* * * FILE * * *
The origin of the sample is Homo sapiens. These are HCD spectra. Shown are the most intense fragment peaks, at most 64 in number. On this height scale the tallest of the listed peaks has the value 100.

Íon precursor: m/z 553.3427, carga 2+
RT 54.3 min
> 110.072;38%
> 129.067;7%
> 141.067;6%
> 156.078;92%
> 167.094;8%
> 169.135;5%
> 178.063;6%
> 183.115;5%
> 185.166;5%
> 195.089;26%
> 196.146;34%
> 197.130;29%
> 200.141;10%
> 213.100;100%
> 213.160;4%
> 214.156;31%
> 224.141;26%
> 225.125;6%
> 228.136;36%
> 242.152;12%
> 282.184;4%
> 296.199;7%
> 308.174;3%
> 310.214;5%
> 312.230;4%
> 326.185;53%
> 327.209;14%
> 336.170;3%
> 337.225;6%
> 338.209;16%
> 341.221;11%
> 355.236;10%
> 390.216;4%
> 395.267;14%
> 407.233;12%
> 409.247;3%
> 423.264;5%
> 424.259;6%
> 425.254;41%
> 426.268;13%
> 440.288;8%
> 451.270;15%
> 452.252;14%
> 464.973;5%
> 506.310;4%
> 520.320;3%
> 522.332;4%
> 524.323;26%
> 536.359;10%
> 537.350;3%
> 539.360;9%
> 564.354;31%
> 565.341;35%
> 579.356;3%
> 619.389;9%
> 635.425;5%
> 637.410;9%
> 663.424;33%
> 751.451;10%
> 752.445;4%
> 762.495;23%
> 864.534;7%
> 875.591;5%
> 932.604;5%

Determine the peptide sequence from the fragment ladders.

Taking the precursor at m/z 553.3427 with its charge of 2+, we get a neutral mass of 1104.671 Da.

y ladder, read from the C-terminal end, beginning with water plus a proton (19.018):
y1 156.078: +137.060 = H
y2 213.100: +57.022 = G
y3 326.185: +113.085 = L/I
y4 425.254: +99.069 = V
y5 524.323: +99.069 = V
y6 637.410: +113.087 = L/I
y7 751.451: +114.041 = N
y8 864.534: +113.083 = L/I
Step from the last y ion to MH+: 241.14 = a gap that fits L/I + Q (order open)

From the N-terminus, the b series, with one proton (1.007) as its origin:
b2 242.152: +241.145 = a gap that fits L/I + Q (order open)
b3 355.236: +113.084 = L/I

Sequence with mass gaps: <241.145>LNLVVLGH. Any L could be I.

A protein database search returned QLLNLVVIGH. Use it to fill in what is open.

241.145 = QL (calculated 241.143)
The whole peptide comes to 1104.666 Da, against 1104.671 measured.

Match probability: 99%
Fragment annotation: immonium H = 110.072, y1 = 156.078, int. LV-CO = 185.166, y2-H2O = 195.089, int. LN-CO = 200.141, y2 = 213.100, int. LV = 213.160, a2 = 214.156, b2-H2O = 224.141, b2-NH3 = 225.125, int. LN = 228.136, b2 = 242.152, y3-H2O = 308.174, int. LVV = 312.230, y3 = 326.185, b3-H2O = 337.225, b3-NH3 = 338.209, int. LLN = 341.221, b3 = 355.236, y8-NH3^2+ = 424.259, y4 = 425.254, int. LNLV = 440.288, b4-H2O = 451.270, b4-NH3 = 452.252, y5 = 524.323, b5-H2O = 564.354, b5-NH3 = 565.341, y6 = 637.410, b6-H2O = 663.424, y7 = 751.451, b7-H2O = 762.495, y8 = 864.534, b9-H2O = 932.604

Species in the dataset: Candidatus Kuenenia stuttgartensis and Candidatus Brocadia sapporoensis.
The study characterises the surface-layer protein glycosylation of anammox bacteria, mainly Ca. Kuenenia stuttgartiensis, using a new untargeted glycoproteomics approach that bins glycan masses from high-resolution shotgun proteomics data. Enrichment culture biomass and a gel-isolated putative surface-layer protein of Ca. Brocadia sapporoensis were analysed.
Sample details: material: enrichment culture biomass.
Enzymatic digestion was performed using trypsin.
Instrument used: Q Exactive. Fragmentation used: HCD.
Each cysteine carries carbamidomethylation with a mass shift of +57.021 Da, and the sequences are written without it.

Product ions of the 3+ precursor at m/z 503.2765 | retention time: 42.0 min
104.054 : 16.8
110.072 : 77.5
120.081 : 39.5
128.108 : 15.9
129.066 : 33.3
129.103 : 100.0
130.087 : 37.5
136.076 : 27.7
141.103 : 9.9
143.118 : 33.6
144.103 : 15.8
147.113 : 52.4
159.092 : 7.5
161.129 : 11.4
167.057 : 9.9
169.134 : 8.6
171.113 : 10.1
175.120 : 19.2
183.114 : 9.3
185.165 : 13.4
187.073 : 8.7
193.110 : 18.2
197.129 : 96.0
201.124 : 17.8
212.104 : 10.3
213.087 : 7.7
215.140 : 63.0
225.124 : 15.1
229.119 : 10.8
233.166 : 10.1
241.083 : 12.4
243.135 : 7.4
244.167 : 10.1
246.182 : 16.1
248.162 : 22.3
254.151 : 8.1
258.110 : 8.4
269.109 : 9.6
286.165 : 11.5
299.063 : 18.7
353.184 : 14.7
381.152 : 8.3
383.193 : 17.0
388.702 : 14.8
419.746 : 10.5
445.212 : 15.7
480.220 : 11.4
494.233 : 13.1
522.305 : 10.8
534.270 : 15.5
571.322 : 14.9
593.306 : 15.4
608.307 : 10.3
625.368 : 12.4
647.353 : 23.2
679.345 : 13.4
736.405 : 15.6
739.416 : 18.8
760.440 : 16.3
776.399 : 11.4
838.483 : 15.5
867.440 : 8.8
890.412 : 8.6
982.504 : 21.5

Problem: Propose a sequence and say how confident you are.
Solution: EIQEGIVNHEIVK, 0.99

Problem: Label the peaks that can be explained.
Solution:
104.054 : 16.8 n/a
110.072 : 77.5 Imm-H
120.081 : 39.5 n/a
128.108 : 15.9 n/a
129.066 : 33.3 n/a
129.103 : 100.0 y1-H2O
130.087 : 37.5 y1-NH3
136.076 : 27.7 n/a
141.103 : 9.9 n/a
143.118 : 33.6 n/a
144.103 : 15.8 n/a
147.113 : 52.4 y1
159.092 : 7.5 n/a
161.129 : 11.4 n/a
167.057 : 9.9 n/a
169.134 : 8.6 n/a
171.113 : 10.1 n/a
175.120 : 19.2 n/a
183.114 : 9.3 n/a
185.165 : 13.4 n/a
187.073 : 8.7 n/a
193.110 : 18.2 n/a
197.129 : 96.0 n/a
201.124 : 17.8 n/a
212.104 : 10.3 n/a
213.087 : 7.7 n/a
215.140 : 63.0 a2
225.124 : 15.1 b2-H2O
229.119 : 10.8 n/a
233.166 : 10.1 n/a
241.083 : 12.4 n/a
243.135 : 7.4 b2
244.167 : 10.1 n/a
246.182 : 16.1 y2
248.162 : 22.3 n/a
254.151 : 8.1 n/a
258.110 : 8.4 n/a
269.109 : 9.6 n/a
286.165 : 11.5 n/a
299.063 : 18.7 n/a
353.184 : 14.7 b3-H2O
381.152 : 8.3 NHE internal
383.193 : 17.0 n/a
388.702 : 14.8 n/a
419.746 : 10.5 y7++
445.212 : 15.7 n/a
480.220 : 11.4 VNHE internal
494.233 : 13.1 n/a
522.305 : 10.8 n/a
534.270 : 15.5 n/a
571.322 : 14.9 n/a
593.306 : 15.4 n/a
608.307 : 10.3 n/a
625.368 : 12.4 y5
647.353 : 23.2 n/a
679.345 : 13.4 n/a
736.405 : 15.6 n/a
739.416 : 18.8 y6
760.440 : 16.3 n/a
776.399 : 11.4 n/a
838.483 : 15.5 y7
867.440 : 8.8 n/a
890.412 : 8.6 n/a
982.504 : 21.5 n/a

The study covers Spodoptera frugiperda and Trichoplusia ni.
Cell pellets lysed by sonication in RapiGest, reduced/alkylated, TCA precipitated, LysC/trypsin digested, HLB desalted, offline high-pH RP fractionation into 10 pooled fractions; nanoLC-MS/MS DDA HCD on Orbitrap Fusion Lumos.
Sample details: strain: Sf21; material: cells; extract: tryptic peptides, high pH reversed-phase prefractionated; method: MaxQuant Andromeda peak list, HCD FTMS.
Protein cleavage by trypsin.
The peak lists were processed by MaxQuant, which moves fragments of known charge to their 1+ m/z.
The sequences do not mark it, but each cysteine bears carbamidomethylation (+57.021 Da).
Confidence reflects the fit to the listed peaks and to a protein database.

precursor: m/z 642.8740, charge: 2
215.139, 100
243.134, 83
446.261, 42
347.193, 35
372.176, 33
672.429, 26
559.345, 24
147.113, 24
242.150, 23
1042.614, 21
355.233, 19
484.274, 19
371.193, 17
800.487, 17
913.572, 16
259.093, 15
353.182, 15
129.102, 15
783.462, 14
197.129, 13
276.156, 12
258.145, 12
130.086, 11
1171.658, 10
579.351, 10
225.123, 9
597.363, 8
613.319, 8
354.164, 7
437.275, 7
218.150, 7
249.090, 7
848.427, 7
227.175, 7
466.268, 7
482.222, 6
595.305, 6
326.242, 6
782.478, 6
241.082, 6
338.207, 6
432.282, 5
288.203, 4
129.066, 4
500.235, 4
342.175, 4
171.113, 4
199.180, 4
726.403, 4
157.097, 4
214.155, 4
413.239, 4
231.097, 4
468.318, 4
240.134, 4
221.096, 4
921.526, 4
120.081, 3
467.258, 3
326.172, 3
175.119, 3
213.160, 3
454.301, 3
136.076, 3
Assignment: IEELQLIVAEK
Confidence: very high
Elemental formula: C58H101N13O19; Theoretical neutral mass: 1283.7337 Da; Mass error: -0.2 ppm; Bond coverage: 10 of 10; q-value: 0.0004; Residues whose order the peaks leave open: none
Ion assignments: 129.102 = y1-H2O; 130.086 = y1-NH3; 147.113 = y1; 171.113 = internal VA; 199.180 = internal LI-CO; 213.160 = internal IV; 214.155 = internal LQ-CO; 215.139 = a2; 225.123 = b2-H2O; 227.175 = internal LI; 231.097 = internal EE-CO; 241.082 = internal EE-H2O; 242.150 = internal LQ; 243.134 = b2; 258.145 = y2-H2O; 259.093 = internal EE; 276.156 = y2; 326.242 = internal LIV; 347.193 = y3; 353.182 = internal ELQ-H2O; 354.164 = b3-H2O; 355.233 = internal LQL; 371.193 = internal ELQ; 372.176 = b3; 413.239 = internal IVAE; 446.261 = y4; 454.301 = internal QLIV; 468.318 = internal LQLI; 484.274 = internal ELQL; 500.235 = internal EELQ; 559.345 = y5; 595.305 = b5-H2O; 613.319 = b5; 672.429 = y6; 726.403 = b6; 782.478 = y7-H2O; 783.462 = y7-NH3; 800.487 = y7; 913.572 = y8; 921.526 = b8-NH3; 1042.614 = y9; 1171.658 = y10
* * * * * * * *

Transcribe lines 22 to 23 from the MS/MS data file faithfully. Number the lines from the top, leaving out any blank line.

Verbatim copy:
> 228.136;36%
> 242.152;12%